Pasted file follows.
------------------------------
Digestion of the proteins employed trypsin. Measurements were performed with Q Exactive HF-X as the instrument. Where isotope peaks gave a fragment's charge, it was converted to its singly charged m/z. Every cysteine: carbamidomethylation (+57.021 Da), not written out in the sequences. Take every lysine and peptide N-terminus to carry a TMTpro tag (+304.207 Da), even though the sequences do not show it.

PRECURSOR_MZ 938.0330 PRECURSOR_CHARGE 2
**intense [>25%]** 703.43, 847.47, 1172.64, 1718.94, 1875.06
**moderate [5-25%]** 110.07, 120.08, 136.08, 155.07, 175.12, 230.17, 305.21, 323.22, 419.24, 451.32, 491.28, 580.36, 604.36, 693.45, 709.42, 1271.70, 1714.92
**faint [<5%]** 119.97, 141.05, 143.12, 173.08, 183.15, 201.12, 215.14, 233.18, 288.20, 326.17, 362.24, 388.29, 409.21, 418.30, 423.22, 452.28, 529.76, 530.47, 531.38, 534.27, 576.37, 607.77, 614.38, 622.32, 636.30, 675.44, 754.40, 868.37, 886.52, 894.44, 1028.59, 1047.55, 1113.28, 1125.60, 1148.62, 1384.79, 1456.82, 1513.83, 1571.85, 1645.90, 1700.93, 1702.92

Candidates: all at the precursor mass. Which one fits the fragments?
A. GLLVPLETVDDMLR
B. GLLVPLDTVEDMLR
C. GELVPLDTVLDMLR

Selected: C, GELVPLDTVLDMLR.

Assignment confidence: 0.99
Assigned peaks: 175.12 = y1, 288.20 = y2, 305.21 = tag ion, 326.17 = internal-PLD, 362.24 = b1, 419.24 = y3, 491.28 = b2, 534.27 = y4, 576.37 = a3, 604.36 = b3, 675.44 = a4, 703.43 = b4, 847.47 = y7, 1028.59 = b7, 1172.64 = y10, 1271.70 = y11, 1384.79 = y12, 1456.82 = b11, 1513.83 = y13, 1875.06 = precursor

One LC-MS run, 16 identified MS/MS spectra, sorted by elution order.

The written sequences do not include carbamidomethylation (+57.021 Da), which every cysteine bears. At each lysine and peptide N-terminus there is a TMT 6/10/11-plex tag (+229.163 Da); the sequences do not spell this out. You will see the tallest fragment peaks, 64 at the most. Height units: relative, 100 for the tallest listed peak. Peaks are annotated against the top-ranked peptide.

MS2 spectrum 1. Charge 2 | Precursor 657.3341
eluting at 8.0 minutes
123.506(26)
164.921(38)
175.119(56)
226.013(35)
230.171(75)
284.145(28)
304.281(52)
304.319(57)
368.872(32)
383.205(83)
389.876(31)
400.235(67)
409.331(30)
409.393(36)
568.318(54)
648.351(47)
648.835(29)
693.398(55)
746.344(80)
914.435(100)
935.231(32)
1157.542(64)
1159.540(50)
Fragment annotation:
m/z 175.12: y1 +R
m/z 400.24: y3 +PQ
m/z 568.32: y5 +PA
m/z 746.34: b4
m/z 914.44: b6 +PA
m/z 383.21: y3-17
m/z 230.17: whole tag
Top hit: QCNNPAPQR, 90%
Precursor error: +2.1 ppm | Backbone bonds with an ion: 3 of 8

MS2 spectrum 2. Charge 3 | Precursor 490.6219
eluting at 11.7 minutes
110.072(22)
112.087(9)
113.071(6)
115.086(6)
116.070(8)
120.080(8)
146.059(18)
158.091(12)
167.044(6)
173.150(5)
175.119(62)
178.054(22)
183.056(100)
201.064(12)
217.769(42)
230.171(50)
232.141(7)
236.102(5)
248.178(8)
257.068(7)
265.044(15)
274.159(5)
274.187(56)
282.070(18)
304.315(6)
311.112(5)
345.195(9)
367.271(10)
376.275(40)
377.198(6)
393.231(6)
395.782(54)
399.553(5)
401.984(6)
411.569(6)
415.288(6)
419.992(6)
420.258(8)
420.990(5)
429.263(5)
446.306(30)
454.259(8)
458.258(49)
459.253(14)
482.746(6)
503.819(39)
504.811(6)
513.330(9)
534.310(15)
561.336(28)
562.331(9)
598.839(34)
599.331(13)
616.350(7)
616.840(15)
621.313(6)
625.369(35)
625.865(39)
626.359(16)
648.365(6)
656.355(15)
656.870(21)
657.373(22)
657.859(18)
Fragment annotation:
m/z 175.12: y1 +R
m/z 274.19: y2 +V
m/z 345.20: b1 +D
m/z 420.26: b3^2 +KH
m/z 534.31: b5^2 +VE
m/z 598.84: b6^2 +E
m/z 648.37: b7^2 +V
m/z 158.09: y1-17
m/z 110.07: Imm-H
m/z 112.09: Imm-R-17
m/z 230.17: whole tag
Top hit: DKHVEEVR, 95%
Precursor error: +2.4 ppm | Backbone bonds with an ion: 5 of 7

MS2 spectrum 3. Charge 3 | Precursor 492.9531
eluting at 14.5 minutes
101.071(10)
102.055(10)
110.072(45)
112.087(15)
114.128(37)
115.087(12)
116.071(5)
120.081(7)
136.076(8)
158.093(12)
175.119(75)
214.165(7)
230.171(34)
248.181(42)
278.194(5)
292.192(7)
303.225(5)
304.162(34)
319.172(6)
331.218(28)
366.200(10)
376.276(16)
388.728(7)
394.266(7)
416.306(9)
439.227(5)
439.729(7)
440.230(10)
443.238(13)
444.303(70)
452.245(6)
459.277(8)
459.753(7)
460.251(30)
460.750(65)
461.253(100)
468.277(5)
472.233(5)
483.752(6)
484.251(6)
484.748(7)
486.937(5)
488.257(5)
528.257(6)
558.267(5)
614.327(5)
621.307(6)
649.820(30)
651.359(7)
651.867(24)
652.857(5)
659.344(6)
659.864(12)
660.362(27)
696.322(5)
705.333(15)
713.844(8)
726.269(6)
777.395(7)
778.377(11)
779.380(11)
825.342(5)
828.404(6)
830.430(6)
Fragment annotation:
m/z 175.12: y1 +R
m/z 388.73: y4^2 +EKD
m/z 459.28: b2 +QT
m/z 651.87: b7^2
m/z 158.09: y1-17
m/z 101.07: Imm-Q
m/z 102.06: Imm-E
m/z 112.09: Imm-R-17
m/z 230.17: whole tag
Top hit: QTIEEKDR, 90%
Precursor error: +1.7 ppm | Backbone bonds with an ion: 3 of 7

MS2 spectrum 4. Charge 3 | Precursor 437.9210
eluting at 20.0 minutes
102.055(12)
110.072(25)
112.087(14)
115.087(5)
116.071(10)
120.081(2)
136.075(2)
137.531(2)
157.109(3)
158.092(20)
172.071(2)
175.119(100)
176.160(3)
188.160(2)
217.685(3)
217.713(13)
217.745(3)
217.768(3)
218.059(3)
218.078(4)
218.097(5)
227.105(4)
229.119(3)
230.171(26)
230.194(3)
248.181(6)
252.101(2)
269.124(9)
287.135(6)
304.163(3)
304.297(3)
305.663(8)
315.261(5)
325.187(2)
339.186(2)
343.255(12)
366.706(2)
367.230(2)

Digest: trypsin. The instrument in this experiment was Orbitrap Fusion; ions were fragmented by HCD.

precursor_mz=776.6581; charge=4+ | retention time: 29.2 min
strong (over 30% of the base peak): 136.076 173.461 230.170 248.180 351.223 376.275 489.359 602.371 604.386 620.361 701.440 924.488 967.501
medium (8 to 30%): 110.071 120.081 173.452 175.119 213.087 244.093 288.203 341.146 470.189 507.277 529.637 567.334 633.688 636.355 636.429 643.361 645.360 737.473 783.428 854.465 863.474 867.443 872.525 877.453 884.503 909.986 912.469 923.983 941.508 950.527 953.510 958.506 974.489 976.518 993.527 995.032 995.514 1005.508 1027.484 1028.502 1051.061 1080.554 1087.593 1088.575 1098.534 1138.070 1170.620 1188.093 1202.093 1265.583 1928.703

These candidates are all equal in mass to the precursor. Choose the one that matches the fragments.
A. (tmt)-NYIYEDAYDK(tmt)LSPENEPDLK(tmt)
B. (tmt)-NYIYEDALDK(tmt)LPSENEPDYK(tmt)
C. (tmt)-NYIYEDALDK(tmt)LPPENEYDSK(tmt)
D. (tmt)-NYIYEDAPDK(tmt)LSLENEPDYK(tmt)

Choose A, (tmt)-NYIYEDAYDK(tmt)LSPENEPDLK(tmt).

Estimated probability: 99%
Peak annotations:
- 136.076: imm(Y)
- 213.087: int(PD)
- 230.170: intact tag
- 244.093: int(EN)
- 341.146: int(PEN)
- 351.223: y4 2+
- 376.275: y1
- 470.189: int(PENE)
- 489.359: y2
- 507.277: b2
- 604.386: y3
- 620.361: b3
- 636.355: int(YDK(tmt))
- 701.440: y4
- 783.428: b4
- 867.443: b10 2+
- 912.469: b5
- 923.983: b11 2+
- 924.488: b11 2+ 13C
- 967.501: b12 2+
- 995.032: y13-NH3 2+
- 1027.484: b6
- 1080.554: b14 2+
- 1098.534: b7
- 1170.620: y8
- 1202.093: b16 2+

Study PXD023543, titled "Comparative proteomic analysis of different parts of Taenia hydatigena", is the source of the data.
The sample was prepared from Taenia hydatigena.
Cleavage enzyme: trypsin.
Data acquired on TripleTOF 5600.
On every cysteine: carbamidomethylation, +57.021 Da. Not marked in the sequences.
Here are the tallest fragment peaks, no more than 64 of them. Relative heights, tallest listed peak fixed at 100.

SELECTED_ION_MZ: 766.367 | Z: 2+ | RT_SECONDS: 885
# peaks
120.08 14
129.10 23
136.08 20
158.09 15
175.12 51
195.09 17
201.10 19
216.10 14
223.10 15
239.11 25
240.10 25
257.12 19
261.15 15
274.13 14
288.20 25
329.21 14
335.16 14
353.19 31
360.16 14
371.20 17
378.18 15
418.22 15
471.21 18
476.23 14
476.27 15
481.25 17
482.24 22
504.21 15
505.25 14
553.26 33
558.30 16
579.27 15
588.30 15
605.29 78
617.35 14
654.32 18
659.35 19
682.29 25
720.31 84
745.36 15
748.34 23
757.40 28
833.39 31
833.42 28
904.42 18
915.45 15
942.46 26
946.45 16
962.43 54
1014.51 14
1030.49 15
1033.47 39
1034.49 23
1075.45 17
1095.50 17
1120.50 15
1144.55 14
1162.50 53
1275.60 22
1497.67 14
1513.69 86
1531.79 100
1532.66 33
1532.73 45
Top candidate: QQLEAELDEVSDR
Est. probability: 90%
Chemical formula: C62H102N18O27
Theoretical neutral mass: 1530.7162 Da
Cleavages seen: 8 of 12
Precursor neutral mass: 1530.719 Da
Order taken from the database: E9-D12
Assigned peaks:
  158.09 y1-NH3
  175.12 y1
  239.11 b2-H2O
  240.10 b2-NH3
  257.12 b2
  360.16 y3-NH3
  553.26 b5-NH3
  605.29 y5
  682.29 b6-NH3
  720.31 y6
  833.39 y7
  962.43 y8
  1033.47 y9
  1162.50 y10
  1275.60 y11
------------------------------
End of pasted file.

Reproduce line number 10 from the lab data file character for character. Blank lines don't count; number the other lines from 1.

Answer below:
Selected: C, GELVPLDTVLDMLR.